Lisa Goldstein had all three of her sons at home. She and her husband Gavriel moved to the mountains of North Carolina in 1973 to homestead and do homebirths. She became the only legal lay midwife in North Carolina in 1983. At 47, Lisa went to nursing school and then CNM school. Although recently retired, Gavriel and Lisa are still creating herbal and homeopathic remedies, travelling to lectures, and writing a book.
Photo by Lili Popper
When I was 12 years old, I lived in Naples, Italy. My dad was in the Navy, and we were stationed there for a few years. I grew up with my mother telling stories about birth as a terrible thing to go through. One day the oldest kid of a family living down the hall knocked at our apartment door. I followed him down the hall, at his request.
Read more…. A Unique Midwifery Pathway
Occiput Posterior (OP) presentations are somewhat common and can be quite annoying to both the mother and the practitioner. Read more…. My Experience with OP Babies
There has been a huge increase in postpartum nipple thrush since the onset of the standard of antibiotic treatment in both GBS+ mothers and cesarean section births. Nipple thrush is frequently overlooked since the symptoms do not show up until anywhere from one to six weeks postpartum. Even then, the symptoms are very often poorly diagnosed as just poor latch, normal initial tenderness or let-down. There are clear differences between these symptoms and symptoms of thrush, but many times the mother is told to “tough it out” instead of getting the treatment that she and the baby need. Clearly, vast education would aid in being able to recognize the differences. With let-down, the sensation is as if there are threads (sometimes with little knots in them) that are behind the chest wall being pulled through the nipple and out.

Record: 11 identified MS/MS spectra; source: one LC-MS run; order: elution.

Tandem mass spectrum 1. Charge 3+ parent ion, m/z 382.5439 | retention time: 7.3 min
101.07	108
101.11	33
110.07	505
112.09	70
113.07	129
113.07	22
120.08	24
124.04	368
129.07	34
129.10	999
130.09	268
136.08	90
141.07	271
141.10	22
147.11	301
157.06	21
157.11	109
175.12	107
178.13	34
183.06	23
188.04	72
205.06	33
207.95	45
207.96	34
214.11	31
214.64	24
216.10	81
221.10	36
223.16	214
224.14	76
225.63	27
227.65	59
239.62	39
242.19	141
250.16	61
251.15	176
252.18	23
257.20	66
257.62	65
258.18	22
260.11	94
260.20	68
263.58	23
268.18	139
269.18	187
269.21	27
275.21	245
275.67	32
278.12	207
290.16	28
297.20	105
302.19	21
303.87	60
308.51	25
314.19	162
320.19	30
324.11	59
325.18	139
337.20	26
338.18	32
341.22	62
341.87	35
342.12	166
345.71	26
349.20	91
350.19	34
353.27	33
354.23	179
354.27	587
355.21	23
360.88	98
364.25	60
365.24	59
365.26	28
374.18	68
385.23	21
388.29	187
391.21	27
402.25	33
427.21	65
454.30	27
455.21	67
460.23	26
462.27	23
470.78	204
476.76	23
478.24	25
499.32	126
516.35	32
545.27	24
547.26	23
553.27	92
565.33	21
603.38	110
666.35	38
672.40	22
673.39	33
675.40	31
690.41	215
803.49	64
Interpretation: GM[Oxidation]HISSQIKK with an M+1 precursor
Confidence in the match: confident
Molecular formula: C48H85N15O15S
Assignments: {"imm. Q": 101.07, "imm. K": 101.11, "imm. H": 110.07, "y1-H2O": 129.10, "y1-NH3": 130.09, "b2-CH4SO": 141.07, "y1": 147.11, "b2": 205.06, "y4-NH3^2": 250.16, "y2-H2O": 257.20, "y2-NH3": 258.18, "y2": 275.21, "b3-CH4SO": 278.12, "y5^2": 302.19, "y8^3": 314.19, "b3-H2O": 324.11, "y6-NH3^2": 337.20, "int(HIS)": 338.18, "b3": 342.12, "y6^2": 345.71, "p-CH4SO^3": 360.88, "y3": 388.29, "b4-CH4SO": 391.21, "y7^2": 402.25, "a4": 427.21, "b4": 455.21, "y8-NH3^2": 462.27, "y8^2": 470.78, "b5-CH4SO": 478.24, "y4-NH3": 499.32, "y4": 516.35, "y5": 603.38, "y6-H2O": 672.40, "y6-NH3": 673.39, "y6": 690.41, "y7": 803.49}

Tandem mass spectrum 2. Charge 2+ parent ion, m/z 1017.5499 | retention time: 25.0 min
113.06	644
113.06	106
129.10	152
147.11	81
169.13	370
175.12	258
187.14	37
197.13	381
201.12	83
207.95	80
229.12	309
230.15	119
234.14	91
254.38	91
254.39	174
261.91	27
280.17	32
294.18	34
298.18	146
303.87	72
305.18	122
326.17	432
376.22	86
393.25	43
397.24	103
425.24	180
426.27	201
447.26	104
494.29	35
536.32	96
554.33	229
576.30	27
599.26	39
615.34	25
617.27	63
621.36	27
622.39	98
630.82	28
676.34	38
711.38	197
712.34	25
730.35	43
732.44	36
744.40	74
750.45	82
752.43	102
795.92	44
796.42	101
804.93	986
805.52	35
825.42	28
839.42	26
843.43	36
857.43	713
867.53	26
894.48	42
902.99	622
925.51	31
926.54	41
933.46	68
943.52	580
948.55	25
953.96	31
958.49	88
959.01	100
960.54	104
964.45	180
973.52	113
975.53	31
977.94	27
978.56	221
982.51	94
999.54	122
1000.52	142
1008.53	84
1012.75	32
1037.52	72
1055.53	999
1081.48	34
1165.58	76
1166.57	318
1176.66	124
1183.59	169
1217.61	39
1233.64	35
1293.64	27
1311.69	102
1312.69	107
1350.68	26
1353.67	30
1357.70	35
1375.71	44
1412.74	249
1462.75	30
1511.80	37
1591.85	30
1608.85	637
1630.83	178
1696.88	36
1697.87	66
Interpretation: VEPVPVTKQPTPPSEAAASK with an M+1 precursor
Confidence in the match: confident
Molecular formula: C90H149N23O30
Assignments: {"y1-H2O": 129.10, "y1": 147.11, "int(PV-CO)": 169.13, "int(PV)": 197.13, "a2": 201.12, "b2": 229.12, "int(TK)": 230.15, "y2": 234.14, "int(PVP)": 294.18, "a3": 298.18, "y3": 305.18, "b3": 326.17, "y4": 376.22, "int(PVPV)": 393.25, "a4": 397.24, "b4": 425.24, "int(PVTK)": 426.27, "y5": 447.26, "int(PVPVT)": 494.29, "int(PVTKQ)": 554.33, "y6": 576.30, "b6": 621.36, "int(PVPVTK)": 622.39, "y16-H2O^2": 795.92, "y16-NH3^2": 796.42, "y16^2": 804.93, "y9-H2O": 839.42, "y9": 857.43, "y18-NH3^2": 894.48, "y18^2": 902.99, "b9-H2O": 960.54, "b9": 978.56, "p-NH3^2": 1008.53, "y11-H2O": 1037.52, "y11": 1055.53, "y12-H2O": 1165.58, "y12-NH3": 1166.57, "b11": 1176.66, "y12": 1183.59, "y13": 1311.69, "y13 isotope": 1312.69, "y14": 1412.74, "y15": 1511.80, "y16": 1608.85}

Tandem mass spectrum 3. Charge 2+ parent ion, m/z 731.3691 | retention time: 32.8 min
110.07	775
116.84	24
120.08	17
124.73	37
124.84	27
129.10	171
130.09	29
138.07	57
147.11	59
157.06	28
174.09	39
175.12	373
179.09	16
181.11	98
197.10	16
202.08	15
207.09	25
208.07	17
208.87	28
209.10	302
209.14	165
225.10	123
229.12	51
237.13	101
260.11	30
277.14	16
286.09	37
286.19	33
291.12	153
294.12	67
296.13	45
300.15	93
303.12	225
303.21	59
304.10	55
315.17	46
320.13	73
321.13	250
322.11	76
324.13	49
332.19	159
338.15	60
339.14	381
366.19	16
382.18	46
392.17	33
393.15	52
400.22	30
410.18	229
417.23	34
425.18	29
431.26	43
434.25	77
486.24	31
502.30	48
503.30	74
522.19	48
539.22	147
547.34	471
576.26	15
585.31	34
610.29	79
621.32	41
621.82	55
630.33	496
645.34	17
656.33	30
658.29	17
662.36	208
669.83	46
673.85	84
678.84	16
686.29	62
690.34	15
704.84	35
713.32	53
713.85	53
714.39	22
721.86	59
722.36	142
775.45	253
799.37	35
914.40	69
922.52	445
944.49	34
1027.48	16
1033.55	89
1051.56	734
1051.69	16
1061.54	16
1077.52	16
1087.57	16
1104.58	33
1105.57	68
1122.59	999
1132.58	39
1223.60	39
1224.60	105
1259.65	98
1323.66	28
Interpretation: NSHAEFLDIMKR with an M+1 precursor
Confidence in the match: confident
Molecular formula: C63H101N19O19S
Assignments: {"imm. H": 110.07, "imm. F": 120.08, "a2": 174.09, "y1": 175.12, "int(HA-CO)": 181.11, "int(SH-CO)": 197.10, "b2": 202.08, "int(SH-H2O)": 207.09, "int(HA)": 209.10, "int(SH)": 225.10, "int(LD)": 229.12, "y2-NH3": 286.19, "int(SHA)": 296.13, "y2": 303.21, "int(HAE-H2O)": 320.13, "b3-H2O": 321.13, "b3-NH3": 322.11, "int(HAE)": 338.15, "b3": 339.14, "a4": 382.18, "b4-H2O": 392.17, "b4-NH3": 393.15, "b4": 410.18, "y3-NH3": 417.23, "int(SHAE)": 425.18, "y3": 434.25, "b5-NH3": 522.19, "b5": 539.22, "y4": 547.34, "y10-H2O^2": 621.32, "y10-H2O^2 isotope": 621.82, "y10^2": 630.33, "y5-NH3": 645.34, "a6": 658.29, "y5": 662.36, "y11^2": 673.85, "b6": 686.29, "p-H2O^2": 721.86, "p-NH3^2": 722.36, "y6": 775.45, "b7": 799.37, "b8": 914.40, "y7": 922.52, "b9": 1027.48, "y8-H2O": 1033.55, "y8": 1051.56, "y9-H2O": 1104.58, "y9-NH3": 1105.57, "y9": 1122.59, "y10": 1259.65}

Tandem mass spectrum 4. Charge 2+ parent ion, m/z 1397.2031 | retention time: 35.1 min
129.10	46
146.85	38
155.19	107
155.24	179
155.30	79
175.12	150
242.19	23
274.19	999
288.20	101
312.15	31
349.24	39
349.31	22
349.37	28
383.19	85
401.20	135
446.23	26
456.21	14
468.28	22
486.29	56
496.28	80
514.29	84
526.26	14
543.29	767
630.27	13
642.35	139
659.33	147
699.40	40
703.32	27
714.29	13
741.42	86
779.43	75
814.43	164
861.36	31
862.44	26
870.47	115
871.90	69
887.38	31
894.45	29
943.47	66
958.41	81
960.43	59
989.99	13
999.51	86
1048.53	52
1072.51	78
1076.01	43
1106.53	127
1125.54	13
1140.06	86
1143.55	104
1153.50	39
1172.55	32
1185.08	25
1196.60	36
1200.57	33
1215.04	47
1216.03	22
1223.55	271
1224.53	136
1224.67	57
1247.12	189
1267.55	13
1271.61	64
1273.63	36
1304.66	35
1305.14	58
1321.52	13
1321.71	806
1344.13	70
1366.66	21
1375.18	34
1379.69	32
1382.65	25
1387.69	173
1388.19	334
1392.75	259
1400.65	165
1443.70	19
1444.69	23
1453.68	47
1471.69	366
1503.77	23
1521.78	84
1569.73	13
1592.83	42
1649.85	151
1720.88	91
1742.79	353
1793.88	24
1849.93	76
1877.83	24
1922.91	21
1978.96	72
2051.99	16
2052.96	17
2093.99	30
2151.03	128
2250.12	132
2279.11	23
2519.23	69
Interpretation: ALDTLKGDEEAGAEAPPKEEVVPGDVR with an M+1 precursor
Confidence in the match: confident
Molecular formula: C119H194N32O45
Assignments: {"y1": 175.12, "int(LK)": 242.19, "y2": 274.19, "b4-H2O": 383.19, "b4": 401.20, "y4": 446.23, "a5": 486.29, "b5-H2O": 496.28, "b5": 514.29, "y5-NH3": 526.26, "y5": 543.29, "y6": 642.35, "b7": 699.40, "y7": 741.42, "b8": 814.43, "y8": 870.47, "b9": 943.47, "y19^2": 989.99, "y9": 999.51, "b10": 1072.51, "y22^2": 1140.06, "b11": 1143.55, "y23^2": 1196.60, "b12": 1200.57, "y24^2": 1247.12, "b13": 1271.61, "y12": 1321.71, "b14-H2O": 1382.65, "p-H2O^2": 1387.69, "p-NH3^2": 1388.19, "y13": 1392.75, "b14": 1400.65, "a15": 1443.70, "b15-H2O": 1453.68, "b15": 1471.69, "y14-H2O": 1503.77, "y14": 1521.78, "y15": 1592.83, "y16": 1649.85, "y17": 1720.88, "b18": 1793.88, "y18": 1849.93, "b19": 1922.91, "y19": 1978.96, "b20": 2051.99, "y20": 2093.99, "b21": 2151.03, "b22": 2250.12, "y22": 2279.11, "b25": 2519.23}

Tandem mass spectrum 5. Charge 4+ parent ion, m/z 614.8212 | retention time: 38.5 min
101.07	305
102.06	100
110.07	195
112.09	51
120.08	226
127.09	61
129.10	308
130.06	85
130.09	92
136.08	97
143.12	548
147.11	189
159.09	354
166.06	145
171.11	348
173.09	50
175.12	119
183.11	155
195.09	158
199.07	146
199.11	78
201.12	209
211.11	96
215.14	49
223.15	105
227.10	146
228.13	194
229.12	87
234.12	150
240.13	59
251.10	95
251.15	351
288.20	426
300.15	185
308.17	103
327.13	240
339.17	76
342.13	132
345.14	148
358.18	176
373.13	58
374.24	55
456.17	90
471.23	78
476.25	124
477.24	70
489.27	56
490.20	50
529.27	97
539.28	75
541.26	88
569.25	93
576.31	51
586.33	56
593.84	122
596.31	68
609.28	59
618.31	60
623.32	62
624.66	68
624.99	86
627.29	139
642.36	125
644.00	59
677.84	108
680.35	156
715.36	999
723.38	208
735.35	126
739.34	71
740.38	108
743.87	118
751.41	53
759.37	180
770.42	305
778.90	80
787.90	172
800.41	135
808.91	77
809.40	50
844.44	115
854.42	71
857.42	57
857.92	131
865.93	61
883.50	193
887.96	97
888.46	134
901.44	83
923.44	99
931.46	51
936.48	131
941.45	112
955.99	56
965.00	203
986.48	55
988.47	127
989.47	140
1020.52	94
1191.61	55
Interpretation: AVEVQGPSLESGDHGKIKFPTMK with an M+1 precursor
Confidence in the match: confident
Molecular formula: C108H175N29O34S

Read more…. Nipple Thrush: How to Identify and How to Treat